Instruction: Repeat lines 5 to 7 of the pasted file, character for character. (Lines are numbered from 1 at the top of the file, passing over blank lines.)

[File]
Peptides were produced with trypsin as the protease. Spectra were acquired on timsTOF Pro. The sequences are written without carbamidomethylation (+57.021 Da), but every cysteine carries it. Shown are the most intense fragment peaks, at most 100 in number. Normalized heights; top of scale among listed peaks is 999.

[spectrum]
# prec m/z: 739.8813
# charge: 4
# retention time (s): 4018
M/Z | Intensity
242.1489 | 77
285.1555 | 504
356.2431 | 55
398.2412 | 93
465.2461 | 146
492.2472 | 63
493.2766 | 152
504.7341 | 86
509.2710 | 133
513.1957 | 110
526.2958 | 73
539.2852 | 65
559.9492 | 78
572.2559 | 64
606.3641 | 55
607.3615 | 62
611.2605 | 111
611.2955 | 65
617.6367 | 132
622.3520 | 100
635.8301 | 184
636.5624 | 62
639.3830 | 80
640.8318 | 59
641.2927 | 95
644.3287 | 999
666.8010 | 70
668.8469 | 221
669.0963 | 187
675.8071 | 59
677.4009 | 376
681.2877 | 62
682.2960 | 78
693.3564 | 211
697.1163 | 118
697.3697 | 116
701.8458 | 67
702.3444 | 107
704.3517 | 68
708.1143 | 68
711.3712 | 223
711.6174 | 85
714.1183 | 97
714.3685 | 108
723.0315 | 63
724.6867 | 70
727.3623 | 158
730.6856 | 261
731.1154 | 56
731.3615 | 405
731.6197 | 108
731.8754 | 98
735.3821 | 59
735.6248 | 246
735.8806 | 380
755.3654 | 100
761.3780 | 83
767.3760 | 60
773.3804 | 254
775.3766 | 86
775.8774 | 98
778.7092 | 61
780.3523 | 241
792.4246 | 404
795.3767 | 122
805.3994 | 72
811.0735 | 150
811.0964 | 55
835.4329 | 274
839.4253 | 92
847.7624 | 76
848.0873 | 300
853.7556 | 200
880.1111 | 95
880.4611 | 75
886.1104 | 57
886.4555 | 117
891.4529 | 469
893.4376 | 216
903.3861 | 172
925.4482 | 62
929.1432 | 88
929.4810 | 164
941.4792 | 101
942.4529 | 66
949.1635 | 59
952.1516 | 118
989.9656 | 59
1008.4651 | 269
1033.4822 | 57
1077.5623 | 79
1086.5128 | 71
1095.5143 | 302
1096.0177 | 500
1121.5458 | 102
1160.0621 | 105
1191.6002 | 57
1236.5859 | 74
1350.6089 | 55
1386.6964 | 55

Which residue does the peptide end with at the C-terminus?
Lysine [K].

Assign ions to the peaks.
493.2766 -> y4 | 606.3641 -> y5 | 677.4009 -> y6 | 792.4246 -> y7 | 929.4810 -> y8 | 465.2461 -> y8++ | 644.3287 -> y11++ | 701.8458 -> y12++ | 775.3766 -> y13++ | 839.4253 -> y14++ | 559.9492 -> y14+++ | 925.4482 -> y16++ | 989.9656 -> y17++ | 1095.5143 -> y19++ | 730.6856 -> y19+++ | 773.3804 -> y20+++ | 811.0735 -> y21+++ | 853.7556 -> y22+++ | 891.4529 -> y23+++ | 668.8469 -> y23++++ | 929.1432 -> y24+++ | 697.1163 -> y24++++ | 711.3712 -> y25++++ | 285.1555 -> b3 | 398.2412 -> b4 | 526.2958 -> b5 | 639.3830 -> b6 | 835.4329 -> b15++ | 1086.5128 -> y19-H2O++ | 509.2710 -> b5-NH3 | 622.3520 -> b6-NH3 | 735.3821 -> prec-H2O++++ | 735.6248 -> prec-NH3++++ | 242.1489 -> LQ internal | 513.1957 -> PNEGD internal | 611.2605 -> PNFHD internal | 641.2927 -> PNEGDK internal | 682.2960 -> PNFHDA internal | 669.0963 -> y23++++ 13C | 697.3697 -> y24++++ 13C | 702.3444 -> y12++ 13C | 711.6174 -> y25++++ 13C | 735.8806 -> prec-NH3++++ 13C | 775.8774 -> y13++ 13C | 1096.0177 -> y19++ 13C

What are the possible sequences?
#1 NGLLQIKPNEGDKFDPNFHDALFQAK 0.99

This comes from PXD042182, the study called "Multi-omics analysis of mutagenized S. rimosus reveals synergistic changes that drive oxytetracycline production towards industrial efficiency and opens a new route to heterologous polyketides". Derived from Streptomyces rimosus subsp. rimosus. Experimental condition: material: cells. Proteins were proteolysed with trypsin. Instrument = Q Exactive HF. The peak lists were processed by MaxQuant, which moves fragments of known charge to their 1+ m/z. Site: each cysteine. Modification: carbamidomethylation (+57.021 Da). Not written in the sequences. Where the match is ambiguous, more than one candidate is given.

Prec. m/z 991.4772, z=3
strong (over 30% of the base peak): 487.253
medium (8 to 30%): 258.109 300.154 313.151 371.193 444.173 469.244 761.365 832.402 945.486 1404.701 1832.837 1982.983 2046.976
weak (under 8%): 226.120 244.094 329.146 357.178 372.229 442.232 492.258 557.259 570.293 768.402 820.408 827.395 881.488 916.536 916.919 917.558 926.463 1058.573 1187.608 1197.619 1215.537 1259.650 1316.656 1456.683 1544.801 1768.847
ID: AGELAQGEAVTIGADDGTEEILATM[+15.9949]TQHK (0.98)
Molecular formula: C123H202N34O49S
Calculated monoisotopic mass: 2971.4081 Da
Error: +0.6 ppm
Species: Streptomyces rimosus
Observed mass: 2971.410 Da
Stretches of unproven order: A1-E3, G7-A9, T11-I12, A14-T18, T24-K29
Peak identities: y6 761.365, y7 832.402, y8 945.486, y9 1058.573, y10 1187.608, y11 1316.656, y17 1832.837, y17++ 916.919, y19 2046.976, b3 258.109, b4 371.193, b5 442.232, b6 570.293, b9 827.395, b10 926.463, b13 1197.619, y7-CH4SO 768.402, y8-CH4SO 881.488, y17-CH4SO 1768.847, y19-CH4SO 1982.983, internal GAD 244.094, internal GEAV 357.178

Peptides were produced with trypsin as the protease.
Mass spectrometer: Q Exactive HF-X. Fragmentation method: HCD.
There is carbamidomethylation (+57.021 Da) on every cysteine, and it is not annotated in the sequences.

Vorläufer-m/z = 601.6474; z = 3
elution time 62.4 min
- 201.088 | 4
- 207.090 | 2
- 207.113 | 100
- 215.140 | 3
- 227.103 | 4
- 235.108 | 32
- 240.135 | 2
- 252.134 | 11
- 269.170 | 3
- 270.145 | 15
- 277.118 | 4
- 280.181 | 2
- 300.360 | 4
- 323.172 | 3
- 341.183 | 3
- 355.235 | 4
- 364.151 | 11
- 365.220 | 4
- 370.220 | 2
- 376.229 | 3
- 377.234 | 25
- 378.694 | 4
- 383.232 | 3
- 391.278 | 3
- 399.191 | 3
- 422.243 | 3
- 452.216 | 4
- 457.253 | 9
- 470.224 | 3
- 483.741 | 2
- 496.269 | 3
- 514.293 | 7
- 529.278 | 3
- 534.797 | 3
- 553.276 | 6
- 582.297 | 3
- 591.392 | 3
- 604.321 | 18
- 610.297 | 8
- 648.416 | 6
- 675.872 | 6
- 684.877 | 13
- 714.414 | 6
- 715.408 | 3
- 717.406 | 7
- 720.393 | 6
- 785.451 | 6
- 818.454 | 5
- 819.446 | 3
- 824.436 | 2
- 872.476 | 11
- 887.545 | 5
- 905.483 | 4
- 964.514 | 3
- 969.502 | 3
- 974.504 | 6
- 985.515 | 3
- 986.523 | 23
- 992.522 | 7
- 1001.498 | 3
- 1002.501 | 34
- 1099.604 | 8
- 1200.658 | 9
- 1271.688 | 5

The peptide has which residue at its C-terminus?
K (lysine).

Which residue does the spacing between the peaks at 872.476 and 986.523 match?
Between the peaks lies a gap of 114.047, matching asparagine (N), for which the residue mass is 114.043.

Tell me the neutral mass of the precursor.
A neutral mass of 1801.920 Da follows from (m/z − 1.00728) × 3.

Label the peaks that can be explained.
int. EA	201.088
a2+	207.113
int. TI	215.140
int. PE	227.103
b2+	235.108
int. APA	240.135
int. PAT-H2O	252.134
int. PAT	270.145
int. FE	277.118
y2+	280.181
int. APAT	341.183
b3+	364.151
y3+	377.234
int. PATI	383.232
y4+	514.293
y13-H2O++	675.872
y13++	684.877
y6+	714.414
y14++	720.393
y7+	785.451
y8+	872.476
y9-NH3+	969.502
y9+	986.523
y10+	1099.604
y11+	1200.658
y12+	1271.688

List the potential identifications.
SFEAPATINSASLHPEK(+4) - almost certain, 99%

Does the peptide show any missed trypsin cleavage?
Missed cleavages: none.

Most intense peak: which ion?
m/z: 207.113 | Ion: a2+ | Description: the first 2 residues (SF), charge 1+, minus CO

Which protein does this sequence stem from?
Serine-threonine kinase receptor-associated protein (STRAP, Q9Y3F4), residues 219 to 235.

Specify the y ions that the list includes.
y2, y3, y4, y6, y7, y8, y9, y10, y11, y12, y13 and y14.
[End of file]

# retention time (s): 4018
M/Z | Intensity
242.1489 | 77